Businesses in Texas and throughout the country must weather all manner of financial ups and downs if they want to remain competitive and successful. Sometimes, when a financial shock take place wherein the business finds itself burdened with overwhelming debt, Chapter 11 bankruptcy is a tactic many use to reorganize and emerge as a player in the market once again, unhindered by those debts.
Among the most iconic brands in pop and rock music is Gibson Guitars. The 114-year-old company makes musical instruments including guitars used by legendary musicians that many Tyler residents instantly recognize, such as Chuck Berry, B.B. King, Jimmy Page, Slash and the Edge, among practically countless others. The company also expanded into consumer audio in recent decades. Today, the company blames that move in part for its decision to file for Chapter 11 bankruptcy.
Like many cities in Texas, Tyler has a proud history of entrepreneurship and small business development. While that environment always comes with its ups and down, business owners can be forgiven if it felt like 2017 packed a harder punch than usual.
There is an all-too-common understanding in business here in Tyler and throughout the country that bankruptcy is the end of the line. Certainly, when business profits shrink, operations struggle and debts take over, something will need to change. But when that change is achieved by filing for Chapter 11 bankruptcy, the business does not necessarily have to call it quits altogether.
For years people in Texas and across the nation flocked to RadioShack to purchase electronics. However, the retailer fell on hard times, and eventually filed for bankruptcy twice. In fact, it has recently completed its second bankruptcy, but things are not the same as they once were.
Although the winter holidays are still a few months away, some people in Tyler, Texas may have already gotten a head-start on their holiday shopping. For those with children, finding the most popular toys of the season may already be on shoppers' radar. Therefore, they may be surprised to hear that the popular toy retailer Toys R Us has filed for Chapter 11 bankruptcy.
Dealing with financial problems is never easy for Texas businesses. While some debt problems can be overcome with some simple budgeting and saving strategies, major debt problems often require more aggressive steps. While just hearing the term bankruptcy is likely to induce concerns and fears, this process can actually provide real and rational solutions for businesses dealing with too much debt.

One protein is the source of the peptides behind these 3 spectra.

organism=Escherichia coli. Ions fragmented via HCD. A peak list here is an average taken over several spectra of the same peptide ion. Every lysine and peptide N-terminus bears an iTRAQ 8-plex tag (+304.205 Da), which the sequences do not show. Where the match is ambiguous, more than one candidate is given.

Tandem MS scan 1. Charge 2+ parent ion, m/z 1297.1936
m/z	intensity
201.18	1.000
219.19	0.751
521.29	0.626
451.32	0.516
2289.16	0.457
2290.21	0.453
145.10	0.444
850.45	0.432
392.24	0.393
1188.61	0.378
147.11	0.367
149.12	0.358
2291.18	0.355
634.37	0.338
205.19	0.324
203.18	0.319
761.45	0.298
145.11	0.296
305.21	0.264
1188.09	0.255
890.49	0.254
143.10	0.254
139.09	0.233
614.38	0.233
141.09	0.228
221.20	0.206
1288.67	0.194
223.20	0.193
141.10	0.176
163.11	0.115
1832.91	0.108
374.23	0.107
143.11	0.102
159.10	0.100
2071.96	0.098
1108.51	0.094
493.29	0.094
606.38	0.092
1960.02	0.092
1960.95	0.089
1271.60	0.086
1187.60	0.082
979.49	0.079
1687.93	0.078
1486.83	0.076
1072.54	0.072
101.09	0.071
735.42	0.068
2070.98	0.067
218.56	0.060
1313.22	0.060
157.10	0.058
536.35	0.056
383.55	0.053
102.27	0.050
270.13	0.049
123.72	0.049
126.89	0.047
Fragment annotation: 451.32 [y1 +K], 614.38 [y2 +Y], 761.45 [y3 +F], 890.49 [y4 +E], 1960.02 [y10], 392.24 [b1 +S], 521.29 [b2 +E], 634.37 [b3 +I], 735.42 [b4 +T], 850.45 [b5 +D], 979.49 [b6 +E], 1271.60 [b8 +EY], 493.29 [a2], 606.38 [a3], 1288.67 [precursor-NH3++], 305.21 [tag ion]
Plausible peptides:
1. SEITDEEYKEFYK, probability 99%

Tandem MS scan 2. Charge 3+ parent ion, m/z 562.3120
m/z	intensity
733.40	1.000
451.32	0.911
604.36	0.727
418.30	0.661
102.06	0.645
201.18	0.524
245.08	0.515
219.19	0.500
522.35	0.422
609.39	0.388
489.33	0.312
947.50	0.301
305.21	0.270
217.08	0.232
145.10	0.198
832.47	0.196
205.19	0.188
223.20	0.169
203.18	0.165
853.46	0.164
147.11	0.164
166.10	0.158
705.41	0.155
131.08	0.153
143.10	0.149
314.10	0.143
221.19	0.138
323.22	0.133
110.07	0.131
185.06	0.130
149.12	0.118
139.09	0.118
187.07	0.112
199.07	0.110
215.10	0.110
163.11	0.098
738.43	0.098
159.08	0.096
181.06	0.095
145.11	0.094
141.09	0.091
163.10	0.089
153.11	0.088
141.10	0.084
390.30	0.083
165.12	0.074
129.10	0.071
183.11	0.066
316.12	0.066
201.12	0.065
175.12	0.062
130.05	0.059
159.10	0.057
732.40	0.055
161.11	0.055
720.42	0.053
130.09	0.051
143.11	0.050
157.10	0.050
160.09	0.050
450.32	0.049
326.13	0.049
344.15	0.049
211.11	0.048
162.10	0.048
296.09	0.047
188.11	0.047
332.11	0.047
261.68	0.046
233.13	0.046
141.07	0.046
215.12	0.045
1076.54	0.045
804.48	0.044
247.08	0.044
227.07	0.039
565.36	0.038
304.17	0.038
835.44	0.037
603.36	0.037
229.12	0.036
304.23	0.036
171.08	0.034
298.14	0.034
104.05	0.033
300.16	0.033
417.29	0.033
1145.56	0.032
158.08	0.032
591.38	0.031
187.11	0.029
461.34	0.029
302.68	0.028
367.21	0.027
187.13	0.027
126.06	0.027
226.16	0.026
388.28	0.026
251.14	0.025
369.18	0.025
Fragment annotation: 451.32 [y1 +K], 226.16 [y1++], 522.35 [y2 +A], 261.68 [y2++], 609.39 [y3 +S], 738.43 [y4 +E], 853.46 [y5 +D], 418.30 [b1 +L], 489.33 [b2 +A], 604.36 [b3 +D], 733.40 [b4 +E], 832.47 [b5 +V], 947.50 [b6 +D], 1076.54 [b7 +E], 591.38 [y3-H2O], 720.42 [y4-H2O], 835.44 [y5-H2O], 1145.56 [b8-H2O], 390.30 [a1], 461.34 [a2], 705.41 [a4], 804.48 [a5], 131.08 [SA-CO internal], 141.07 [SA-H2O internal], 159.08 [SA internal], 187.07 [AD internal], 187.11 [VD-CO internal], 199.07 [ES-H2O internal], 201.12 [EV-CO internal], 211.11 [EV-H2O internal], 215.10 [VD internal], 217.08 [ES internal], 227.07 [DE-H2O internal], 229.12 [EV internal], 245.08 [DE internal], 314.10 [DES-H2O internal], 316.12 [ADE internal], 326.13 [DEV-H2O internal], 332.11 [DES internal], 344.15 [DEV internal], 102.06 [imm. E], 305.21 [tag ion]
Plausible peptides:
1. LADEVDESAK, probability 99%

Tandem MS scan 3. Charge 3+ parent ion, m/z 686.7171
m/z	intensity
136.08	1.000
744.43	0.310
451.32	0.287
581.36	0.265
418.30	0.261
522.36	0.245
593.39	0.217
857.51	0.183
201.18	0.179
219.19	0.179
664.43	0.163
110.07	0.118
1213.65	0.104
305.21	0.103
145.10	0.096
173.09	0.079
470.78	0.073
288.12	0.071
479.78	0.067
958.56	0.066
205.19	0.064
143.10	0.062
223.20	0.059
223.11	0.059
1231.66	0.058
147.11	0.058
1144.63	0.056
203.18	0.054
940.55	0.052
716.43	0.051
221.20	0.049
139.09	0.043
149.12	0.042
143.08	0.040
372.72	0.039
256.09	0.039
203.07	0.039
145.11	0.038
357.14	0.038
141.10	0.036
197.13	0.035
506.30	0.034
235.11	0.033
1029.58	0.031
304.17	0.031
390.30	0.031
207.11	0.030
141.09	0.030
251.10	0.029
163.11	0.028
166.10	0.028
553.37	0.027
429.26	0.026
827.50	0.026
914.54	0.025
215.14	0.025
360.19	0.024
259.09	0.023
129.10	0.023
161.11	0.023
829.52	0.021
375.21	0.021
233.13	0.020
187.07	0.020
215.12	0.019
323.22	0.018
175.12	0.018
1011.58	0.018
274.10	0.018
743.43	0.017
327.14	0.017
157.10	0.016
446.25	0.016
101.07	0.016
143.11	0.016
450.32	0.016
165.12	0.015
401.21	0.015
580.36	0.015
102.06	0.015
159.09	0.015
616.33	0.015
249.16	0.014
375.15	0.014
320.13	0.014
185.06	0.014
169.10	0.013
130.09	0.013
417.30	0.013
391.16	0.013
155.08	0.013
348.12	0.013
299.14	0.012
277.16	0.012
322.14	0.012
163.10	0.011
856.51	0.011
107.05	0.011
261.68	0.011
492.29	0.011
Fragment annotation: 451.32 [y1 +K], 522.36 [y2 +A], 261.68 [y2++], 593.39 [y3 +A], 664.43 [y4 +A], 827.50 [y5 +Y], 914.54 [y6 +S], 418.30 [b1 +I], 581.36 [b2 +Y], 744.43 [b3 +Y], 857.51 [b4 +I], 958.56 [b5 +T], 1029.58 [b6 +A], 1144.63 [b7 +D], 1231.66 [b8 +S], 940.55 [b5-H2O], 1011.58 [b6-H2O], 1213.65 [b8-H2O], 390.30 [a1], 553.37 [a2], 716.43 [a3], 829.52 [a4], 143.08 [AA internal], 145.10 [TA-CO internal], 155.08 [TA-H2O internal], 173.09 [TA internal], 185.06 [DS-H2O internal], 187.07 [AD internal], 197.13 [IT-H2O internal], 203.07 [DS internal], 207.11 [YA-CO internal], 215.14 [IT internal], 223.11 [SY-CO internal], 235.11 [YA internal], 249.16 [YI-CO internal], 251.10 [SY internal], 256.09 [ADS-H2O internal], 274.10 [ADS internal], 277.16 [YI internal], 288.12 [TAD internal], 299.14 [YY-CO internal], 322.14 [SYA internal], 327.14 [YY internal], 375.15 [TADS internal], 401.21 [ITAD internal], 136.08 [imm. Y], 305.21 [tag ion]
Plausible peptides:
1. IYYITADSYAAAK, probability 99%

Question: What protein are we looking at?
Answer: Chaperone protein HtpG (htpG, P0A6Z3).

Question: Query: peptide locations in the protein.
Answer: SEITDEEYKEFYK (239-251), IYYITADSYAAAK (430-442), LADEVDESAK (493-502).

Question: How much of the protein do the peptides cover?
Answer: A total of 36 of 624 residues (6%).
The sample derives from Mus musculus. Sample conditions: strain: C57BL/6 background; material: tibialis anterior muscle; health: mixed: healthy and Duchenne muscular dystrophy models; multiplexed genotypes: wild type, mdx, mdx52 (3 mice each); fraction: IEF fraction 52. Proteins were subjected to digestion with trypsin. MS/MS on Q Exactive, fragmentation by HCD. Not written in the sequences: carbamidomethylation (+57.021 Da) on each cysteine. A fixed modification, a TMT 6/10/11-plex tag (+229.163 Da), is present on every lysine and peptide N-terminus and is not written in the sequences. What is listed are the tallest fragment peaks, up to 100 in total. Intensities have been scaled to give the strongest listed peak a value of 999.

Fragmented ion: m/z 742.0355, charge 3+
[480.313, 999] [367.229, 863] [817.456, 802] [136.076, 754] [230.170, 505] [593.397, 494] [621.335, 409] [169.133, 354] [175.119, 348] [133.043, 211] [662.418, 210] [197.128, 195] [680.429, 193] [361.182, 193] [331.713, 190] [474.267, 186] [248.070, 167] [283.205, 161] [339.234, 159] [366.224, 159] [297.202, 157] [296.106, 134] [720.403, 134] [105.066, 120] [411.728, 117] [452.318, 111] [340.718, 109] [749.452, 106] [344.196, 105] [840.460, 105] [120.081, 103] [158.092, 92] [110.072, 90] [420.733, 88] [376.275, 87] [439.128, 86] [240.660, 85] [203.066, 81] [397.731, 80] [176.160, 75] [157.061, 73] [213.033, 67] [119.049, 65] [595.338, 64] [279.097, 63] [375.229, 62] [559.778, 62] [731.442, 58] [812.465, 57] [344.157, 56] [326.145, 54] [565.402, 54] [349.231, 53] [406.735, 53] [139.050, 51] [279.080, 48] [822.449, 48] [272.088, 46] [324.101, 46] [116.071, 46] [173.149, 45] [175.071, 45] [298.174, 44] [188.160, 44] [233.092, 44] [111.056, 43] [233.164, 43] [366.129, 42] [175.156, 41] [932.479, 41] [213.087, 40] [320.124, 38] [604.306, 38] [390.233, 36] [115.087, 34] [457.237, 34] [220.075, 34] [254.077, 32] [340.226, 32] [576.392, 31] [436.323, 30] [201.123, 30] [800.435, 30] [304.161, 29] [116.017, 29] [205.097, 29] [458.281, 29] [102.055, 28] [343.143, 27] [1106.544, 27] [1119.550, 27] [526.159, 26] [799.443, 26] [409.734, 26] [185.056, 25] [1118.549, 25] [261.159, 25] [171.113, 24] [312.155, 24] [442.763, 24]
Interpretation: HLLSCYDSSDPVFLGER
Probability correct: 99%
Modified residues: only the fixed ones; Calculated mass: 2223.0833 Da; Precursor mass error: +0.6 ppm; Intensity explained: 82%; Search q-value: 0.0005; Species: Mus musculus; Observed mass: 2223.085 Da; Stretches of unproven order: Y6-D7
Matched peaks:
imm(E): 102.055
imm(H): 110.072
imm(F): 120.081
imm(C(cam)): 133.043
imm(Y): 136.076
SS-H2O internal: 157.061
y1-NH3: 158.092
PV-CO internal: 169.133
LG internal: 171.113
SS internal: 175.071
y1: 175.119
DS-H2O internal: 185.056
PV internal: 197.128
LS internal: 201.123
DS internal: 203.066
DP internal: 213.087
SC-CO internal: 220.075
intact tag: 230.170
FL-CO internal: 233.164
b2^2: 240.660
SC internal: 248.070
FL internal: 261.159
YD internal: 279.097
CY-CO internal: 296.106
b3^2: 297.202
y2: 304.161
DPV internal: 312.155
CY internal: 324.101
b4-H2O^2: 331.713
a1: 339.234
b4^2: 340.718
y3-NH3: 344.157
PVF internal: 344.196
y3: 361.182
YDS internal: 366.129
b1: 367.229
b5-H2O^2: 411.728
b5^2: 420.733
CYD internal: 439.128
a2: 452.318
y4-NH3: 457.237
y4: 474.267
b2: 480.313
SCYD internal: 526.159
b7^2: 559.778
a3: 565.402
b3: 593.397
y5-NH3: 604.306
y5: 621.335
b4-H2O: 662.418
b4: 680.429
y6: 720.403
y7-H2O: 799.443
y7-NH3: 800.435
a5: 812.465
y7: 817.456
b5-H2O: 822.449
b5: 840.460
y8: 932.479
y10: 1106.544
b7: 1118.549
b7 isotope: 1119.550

Sometimes even the best of businesses in Texas can fall on hard times. Whether it is a downturn in the economy, an increase in competition or an unexpected loss of sales, a business may find itself floundering in a sea of debt. For some businesses, the best way out of this debt is through filing for Chapter 11 bankruptcy, also known as a reorganization bankruptcy. This can especially be useful, as filing for Chapter 11 bankruptcy can put an automatic stay on creditor actions.
When a Texan is moving forward with a Chapter 11 filing, there are certain aspects that must be considered as the case is moving forward. One is the conversion or dismissal. This grants the debtor the right to convert a Chapter 11 to Chapter 7. This is a one-time right unless the following is in effect: the debtor is not a debtor in possession; the case began as an involuntary Chapter 11; or the case was previously converted to Chapter 11 in a way that was other than at the request of the debtor. With Chapter 11, the debtor cannot have the case dismissed on request as an absolute right.
A small business that is experiencing problems in Texas and across the United States will often consider filing for bankruptcy. One question that comes to forefront during this time is whether filing for Chapter 11 bankruptcy is better than other alternatives like Chapter 7. The reality is that for businesses that would like to continue operating, Chapter 11 is generally viewed as the better option. In fact, many believe that Chapter 7 for businesses is simply an admission that the end is near and the choice of Chapter 7 is the final concession.